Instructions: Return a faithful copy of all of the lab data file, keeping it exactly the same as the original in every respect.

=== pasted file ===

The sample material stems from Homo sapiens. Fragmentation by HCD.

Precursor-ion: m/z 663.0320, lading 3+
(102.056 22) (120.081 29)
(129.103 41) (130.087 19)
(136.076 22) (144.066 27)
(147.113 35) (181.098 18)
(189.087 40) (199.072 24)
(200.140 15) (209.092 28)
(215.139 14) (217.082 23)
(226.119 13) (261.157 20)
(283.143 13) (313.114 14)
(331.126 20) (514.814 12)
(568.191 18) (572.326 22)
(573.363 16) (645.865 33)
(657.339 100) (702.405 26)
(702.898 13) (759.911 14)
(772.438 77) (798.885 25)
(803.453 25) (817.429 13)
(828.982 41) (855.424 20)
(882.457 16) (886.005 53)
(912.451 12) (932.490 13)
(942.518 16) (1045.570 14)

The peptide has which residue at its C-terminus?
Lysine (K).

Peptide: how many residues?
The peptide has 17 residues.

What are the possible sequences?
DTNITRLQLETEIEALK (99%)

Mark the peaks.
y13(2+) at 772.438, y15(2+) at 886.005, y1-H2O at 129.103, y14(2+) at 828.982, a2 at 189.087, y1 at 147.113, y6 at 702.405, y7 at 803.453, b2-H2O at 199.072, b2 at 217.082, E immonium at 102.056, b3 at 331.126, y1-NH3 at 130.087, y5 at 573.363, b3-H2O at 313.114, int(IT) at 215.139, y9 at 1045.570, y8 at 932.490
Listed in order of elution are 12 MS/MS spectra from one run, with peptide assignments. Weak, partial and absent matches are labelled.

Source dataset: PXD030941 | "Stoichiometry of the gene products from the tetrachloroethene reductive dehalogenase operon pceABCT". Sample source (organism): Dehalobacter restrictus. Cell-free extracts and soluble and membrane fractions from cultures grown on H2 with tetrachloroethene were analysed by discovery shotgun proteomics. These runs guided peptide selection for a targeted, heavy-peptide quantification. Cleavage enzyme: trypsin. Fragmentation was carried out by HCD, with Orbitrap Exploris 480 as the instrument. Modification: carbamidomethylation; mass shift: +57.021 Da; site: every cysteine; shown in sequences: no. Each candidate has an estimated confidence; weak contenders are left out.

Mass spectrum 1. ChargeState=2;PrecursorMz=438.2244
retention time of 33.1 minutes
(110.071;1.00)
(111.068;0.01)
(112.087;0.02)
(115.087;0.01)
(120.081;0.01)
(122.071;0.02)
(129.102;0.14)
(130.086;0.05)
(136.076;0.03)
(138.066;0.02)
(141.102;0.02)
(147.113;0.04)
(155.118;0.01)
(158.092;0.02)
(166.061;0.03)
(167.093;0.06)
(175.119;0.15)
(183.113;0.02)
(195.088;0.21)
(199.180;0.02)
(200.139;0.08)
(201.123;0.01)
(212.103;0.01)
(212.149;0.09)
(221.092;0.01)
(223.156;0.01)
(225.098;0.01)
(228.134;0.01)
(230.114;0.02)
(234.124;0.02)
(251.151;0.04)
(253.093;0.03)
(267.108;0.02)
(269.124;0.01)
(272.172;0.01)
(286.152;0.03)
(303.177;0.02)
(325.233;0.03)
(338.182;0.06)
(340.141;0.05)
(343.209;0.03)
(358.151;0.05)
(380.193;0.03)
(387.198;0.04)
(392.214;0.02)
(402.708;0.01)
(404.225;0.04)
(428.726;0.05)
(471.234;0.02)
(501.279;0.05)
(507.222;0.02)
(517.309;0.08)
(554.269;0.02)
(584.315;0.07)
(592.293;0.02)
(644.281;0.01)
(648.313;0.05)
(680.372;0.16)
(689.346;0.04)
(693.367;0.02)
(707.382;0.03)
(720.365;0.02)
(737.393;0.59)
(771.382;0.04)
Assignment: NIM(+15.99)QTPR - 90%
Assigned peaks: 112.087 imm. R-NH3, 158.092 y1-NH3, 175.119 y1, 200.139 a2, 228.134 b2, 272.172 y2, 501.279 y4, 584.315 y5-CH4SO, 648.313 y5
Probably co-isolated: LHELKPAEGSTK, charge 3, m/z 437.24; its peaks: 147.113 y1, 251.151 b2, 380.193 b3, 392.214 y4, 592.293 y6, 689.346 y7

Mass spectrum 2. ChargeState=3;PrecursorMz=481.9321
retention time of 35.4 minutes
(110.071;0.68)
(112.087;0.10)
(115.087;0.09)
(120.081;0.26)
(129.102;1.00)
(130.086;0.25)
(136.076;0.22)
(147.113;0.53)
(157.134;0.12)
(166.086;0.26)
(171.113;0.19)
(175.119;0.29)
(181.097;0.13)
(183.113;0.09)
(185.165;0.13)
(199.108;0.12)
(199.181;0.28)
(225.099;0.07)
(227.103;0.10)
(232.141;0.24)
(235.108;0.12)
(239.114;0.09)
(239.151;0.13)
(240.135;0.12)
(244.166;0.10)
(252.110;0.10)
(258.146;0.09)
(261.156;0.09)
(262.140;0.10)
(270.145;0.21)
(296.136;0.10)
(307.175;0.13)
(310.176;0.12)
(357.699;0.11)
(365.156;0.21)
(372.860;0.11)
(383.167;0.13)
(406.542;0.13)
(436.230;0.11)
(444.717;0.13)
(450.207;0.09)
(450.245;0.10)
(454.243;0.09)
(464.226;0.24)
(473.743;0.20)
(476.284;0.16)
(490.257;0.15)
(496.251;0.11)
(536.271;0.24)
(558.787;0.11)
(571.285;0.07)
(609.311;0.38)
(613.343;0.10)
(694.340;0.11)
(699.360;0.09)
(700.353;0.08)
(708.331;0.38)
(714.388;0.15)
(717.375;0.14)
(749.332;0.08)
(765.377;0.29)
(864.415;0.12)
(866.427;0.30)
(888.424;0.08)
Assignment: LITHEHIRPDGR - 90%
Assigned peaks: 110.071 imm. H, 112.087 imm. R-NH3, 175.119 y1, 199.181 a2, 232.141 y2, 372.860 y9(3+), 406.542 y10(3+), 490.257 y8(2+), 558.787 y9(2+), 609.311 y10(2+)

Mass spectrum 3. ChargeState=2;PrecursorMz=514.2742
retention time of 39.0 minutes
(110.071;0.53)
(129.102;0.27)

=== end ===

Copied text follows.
The sample material stems from Homo sapiens. Fragmentation by HCD.

Precursor-ion: m/z 663.0320, lading 3+
(102.056 22) (120.081 29)
(129.103 41) (130.087 19)
(136.076 22) (144.066 27)
(147.113 35) (181.098 18)
(189.087 40) (199.072 24)
(200.140 15) (209.092 28)
(215.139 14) (217.082 23)
(226.119 13) (261.157 20)
(283.143 13) (313.114 14)
(331.126 20) (514.814 12)
(568.191 18) (572.326 22)
(573.363 16) (645.865 33)
(657.339 100) (702.405 26)
(702.898 13) (759.911 14)
(772.438 77) (798.885 25)
(803.453 25) (817.429 13)
(828.982 41) (855.424 20)
(882.457 16) (886.005 53)
(912.451 12) (932.490 13)
(942.518 16) (1045.570 14)

The peptide has which residue at its C-terminus?
Lysine (K).

Peptide: how many residues?
The peptide has 17 residues.

What are the possible sequences?
DTNITRLQLETEIEALK (99%)

Mark the peaks.
y13(2+) at 772.438, y15(2+) at 886.005, y1-H2O at 129.103, y14(2+) at 828.982, a2 at 189.087, y1 at 147.113, y6 at 702.405, y7 at 803.453, b2-H2O at 199.072, b2 at 217.082, E immonium at 102.056, b3 at 331.126, y1-NH3 at 130.087, y5 at 573.363, b3-H2O at 313.114, int(IT) at 215.139, y9 at 1045.570, y8 at 932.490
Listed in order of elution are 12 MS/MS spectra from one run, with peptide assignments. Weak, partial and absent matches are labelled.

Source dataset: PXD030941 | "Stoichiometry of the gene products from the tetrachloroethene reductive dehalogenase operon pceABCT". Sample source (organism): Dehalobacter restrictus. Cell-free extracts and soluble and membrane fractions from cultures grown on H2 with tetrachloroethene were analysed by discovery shotgun proteomics. These runs guided peptide selection for a targeted, heavy-peptide quantification. Cleavage enzyme: trypsin. Fragmentation was carried out by HCD, with Orbitrap Exploris 480 as the instrument. Modification: carbamidomethylation; mass shift: +57.021 Da; site: every cysteine; shown in sequences: no. Each candidate has an estimated confidence; weak contenders are left out.

Mass spectrum 1. ChargeState=2;PrecursorMz=438.2244
retention time of 33.1 minutes
(110.071;1.00)
(111.068;0.01)
(112.087;0.02)
(115.087;0.01)
(120.081;0.01)
(122.071;0.02)
(129.102;0.14)
(130.086;0.05)
(136.076;0.03)
(138.066;0.02)
(141.102;0.02)
(147.113;0.04)
(155.118;0.01)
(158.092;0.02)
(166.061;0.03)
(167.093;0.06)
(175.119;0.15)
(183.113;0.02)
(195.088;0.21)
(199.180;0.02)
(200.139;0.08)
(201.123;0.01)
(212.103;0.01)
(212.149;0.09)
(221.092;0.01)
(223.156;0.01)
(225.098;0.01)
(228.134;0.01)
(230.114;0.02)
(234.124;0.02)
(251.151;0.04)
(253.093;0.03)
(267.108;0.02)
(269.124;0.01)
(272.172;0.01)
(286.152;0.03)
(303.177;0.02)
(325.233;0.03)
(338.182;0.06)
(340.141;0.05)
(343.209;0.03)
(358.151;0.05)
(380.193;0.03)
(387.198;0.04)
(392.214;0.02)
(402.708;0.01)
(404.225;0.04)
(428.726;0.05)
(471.234;0.02)
(501.279;0.05)
(507.222;0.02)
(517.309;0.08)
(554.269;0.02)
(584.315;0.07)
(592.293;0.02)
(644.281;0.01)
(648.313;0.05)
(680.372;0.16)
(689.346;0.04)
(693.367;0.02)
(707.382;0.03)
(720.365;0.02)
(737.393;0.59)
(771.382;0.04)
Assignment: NIM(+15.99)QTPR - 90%
Assigned peaks: 112.087 imm. R-NH3, 158.092 y1-NH3, 175.119 y1, 200.139 a2, 228.134 b2, 272.172 y2, 501.279 y4, 584.315 y5-CH4SO, 648.313 y5
Probably co-isolated: LHELKPAEGSTK, charge 3, m/z 437.24; its peaks: 147.113 y1, 251.151 b2, 380.193 b3, 392.214 y4, 592.293 y6, 689.346 y7

Mass spectrum 2. ChargeState=3;PrecursorMz=481.9321
retention time of 35.4 minutes
(110.071;0.68)
(112.087;0.10)
(115.087;0.09)
(120.081;0.26)
(129.102;1.00)
(130.086;0.25)
(136.076;0.22)
(147.113;0.53)
(157.134;0.12)
(166.086;0.26)
(171.113;0.19)
(175.119;0.29)
(181.097;0.13)
(183.113;0.09)
(185.165;0.13)
(199.108;0.12)
(199.181;0.28)
(225.099;0.07)
(227.103;0.10)
(232.141;0.24)
(235.108;0.12)
(239.114;0.09)
(239.151;0.13)
(240.135;0.12)
(244.166;0.10)
(252.110;0.10)
(258.146;0.09)
(261.156;0.09)
(262.140;0.10)
(270.145;0.21)
(296.136;0.10)
(307.175;0.13)
(310.176;0.12)
(357.699;0.11)
(365.156;0.21)
(372.860;0.11)
(383.167;0.13)
(406.542;0.13)
(436.230;0.11)
(444.717;0.13)
(450.207;0.09)
(450.245;0.10)
(454.243;0.09)
(464.226;0.24)
(473.743;0.20)
(476.284;0.16)
(490.257;0.15)
(496.251;0.11)
(536.271;0.24)
(558.787;0.11)
(571.285;0.07)
(609.311;0.38)
(613.343;0.10)
(694.340;0.11)
(699.360;0.09)
(700.353;0.08)
(708.331;0.38)
(714.388;0.15)
(717.375;0.14)
(749.332;0.08)
(765.377;0.29)
(864.415;0.12)
(866.427;0.30)
(888.424;0.08)
Assignment: LITHEHIRPDGR - 90%
Assigned peaks: 110.071 imm. H, 112.087 imm. R-NH3, 175.119 y1, 199.181 a2, 232.141 y2, 372.860 y9(3+), 406.542 y10(3+), 490.257 y8(2+), 558.787 y9(2+), 609.311 y10(2+)

Mass spectrum 3. ChargeState=2;PrecursorMz=514.2742
retention time of 39.0 minutes
(110.071;0.53)
(129.102;0.27)